Tag Archives: Art

Freed from the Block: Bento’s Sketchbook by John Berger

I had intended to finish the year reading a stack of German literature that I have acquired, but instead I have fallen down a John Berger rabbit hole.  Bento’s Sketchbook is one of those titles recommended by a friend with the very strong assertion that it is something I “must read.”

We know from different sources that the philosopher Baruch (Benedict or Bento) Spinoza (1632-1677) enjoyed drawing and that he always carried his sketchbooks around with him, none of which seemed to have survived.  When John Berger’s friend gives him a virgin sketchbook, he decides, “This is Bento’s!”  Berger begins to making drawings “prompted by something asking to be drawn.”  He comments about the development of his book, “As time goes by, however, the two of us—Bento and I—become less distinct.  Within the act of looking, the act of questioning with our eyes, we become somewhat interchangeable.  And this happens, I guess, because of a shared awareness about where and to what the practice of drawing can lead.”

For Berger a cluster of irises, a painting in the National Gallery, a friend’s old bicycle all become subjects for drawing and reflection.  The stories and the sketches are simple yet fascinating.  My favorite, one of the more abstract and philosophical pieces, begins:

Around her is a block.  The block is invisible because totally transparent.  Nor does the block restrict her movements.  Is the block what separates Being from Becoming? I don’t know, for this is happening where there are not words.

Normally, we face words frontally and so can read them, speak them or think them.  This was happening somewhere to the side of language.  Any frontal view of language was impossible there.  From the side I could see how language was paper thin, and all its words were foreshortened to become a single vertical stroke—I—like a single post in a vast landscape.

The task was to dismantle the block—to take it apart and lift it off piece by piece.  She allowed this to happen—No. Active and Passive have merged together.  Let us say: She happened this to herself with the utmost ease.  I was with her in what she (we) were doing.

The lovers slowly begin to dismantle the block starting from her head.  The task is tiring, he says, and he needs to take breaks.  But when he is tired he also embraces her and they gain strength from one another.  Finally the block is completely gone and:

She was there whole, looking exactly as she had at the beginning, capable of the same actions and no more, having the same name, the same habits, the same history.  Yet, freed from the block, the relations between her and everything which was not her had changed.  An absolute yet invisible change.  She was now the centre of what surrounded her.  All that was not her made space for her.

This passage of Berger’s pulled my thoughts toward Ovid’s version of the Pygmalion myth.  Although it is oftentimes viewed as a commentary about unattainable standards of beauty, I’ve always seen more in the Latin than this message.  Pygmalion, in his daily solitude, uses the utmost care and love to gently coax a form out of the white block of marble that will become his beloved: “Pygmalion is amazed at his creation and drinks up the with his heart the passionate fires of her simulated body.”  Both stories demonstrate the power that love, kindness, and, most importantly, patience can have on our relationships.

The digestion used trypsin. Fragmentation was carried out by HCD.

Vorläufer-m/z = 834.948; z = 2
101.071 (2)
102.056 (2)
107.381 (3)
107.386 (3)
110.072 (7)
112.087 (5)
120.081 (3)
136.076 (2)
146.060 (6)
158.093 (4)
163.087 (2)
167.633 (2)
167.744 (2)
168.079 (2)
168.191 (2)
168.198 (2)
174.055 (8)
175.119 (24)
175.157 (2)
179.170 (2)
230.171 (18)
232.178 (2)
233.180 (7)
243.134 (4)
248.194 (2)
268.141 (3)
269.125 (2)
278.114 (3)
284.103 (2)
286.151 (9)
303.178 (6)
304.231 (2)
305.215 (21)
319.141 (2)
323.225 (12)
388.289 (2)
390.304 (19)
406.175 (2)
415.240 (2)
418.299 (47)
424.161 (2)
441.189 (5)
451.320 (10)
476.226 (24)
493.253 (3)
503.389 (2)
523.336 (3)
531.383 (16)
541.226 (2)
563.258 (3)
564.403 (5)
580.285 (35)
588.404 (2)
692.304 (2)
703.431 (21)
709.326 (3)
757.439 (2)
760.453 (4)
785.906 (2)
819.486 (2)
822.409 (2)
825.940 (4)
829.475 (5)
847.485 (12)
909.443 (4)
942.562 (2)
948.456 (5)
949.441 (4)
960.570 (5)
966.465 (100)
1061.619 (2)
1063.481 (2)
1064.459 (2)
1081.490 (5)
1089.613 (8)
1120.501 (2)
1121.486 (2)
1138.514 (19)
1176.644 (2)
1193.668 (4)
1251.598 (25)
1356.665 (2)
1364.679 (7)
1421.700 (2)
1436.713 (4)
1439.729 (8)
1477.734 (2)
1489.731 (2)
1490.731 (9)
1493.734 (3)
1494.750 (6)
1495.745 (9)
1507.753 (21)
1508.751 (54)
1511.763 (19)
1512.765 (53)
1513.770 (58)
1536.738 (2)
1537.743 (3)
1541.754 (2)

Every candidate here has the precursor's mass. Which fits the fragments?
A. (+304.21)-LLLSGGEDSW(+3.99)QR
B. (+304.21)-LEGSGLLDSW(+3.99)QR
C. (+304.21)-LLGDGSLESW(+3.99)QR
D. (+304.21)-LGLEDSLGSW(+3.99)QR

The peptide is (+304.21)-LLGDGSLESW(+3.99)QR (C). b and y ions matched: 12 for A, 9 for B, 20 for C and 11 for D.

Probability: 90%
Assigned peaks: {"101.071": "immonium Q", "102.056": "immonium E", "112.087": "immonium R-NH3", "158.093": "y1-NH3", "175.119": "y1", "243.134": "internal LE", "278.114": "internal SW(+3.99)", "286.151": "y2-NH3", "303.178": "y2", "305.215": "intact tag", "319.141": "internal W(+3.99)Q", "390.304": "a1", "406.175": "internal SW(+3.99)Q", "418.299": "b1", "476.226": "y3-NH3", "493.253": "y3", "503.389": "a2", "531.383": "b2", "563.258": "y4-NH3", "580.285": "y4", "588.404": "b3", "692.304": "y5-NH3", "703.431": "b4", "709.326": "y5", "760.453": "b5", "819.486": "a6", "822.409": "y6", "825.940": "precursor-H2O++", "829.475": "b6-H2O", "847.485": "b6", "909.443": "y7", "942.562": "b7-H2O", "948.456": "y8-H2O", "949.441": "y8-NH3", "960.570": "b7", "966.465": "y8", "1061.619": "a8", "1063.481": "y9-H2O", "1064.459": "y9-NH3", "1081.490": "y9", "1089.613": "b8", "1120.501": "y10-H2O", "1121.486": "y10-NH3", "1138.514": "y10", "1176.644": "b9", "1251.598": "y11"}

Filed under Art, British Literature, Nonfiction

Review: Justine by Iben Mondrup

My Review:
justine-front_frame_largeJustine is another example of the cutting-edge, fascinating, and experimental writing that Open Letter seeks out and publishes from authors around the world.  Originally written and published in 2012 in Danish, it has taken a few years for Mondrup’s work to become available in English.  It is just the type of creative, sensual, interesting book that was screaming out for Open Letter to translate and publish.

When the book opens, Justine’s house has just burned down and along with the house all of her artwork for an upcoming exhibition has gone up in flames.  Justine inherited the house and her artist sensibilities from her grandfather.  We are given some vague hints about what started the fire and whether or not Justine herself is to blame.  Most of the book is taken up with  Justine’s jumbled thoughts about her life past and present, about her experimentations with her art, about the sexist world of the Dutch art school, about her varied sexual relationships and about her disintegrating state of mind.

Sex is available to Justine no matter whom she encounters in art school; professors, graduates and students alike, male or female, will sleep with her.  I can’t help but think that the author chose the name for her title and main character, Justine, as a literary nod to de Sade who also penned a book with this title.  Justine is officially dating a woman named Vita, whom she appears to have genuine affection for: “I love her,” she writes, “I already loved her that New Year’s Eve when the light had long since departed, everyone had gone home, it was only us tough dogs left.”  Notice the interesting mix of past and present tense—the polyptoton love and loved is especially fitting— even in this one short sentence spoken by Justine.

But despite her feelings for Vita,  Justine keeps cheating on Vita with an interesting variety of men.  It turns out that Vita has also been seeing another woman behind Justine’s back and Justine becomes extremely jealous when she finds out.  Like the writing and some of the plot in the book, Justine’s sexual orientation is ambiguous.  Her sexual encounters with men and women are, like her state of mind, frenzied, intense, dark and highly erotic.  She describes a drunken escapade with a man named Bo she regularly meets for sex: